Kunick gets 21 mos. to 15 years for CSC
HOUGHTON – A Nisula man was sentenced to 21 months to 15 years in prison in Houghton County Circuit Court Thursday for sexually assaulting a child.
Lloyd Kunick, 68, pleaded guilty to second-degree criminal sexual conduct with a person under 13, a 15-year felony. Kunick received credit for 121 days served.
Prosecutor Michael Makinen argued the guidelines should be adjusted to account for another alleged incident involving Kunick and the boy’s brother, which he said established a pattern of predatory behavior. Judge Charles Goodman denied the request, noting the lack of a conviction and that it had occurred outside the five-year window for consideration.
Before, Kunick had been considered almost a grandfather figure, the boy’s mother said at the sentencing.
The mother said Kunick had exposed himself to the children and fondled them on a pretext of checking for wood ticks. She wanted a sentence of six to eight years – “three years for each of my boys and two more to keep other boys safe.”
“I think prison is where you need to be, so you can’t hurt anyone else,” she said. “You need to be as uncomfortable as you made my boys on their own property and in their own home … I hope you find your conscience while you’re in prison, because you do not have one now.”
Makinen took exception to a written pre-sentence statement from Kunick that contained the sentence “I am not a molester.”
“He is a molester,” Makinen said. “He’s a convicted molester … he keeps candy for kids, he keeps a place that’s appealing to kids. After this offense, he gives (the candy) to kids.”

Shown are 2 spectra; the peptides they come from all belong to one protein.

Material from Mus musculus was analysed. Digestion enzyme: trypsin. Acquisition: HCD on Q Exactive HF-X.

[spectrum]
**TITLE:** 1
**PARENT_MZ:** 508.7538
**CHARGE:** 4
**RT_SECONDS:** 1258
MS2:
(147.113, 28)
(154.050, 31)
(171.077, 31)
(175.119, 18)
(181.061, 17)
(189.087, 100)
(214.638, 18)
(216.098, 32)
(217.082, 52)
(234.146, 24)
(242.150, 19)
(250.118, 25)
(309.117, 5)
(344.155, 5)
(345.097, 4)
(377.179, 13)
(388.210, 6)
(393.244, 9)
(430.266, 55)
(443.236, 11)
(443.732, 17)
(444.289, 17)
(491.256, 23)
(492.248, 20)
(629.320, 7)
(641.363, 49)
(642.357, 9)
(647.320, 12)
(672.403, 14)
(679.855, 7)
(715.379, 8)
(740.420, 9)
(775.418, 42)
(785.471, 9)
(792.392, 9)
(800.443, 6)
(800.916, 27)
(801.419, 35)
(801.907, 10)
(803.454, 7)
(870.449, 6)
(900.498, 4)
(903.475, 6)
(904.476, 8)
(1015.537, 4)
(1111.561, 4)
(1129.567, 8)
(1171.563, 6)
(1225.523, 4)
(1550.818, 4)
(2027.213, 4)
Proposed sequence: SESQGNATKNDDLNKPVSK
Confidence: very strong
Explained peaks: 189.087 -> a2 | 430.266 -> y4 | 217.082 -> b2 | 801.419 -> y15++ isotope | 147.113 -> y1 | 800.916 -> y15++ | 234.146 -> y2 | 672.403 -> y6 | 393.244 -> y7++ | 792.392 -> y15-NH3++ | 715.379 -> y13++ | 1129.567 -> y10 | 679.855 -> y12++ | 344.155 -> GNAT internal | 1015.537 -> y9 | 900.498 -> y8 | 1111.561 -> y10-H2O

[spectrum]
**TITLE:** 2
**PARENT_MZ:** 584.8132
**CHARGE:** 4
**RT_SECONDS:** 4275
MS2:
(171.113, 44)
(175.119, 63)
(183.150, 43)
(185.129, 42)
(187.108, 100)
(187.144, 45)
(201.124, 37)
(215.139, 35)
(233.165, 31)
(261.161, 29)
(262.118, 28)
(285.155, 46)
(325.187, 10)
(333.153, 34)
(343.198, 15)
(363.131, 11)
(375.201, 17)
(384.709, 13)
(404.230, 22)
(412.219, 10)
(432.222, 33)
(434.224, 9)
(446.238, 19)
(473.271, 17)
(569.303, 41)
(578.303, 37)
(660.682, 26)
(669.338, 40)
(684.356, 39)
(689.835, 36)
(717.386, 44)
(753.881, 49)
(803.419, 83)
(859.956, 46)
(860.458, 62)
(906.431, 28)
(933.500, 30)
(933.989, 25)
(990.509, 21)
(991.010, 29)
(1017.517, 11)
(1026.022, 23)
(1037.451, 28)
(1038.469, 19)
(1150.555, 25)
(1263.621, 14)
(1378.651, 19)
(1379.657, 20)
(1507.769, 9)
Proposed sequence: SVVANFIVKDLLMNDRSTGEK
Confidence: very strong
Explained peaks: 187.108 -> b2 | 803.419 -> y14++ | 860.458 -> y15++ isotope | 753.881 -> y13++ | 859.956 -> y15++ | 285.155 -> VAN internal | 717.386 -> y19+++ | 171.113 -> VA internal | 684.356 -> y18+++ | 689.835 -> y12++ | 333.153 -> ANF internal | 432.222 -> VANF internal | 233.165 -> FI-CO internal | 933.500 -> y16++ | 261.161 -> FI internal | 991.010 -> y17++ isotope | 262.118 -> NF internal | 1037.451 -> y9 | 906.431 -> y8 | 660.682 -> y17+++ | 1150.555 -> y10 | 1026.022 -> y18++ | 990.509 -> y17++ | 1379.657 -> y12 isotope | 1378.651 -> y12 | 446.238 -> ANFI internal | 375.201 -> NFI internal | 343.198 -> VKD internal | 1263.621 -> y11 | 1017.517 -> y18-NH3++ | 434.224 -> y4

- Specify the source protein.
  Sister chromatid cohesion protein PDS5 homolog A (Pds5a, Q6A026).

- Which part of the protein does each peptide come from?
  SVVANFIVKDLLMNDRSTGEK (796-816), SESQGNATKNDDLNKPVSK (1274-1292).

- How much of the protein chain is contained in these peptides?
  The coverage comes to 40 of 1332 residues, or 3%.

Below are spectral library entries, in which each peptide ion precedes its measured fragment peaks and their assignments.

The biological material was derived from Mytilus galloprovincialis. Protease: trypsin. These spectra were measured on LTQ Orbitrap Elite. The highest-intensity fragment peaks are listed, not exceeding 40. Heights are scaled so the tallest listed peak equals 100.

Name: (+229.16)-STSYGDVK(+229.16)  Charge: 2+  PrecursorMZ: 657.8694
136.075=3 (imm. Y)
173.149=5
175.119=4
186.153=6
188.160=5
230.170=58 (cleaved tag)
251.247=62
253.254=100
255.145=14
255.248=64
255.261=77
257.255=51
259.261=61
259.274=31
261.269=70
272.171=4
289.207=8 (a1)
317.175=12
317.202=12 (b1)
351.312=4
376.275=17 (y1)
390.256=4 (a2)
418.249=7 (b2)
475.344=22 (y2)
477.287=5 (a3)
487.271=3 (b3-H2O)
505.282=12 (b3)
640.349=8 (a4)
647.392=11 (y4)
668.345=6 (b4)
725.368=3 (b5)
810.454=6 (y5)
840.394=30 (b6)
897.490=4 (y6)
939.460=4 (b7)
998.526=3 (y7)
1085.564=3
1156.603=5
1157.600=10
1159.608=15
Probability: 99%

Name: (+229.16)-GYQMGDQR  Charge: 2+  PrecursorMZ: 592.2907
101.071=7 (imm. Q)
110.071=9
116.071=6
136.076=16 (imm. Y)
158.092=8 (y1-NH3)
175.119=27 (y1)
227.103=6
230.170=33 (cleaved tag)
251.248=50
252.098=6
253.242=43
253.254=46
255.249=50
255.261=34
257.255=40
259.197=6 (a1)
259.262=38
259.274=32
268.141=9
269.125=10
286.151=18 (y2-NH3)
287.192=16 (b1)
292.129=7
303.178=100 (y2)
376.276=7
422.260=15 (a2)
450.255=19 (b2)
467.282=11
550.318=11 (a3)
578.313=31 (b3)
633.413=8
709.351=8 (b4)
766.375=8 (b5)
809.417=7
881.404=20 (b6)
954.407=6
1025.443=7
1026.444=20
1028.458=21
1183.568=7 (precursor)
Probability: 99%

Representing Kunick was Thomas Casselman, stepping in for Sarah Henderson, who could not attend. He argued for a sentence of a year. With Kunick’s myriad health problems, Casselman said, he was unlikely to live beyond the five-year term of his probation. Casselman said the sentence would also unduly affect Kunick’s wife, who would have to reapply for benefits and could not attend the hearing because of the strain.
“The likelihood of the public being threatened by this aged and infirm man in the future is much less than has been stated,” he said.
Casselman disputed the notion that Kunick was in denial, telling the court, “he accepts.”
Judge Charles Goodman said prison time was necessary to protect minors from Kunick.
“The behavior exhibited by the defendant must be punished,” he said. “I understand that punishment will have a negative impact on the defendant’s spouse, and that’s unfortunate, but that doesn’t negate the fact that the defendant needs to be held accountable for what transpired.”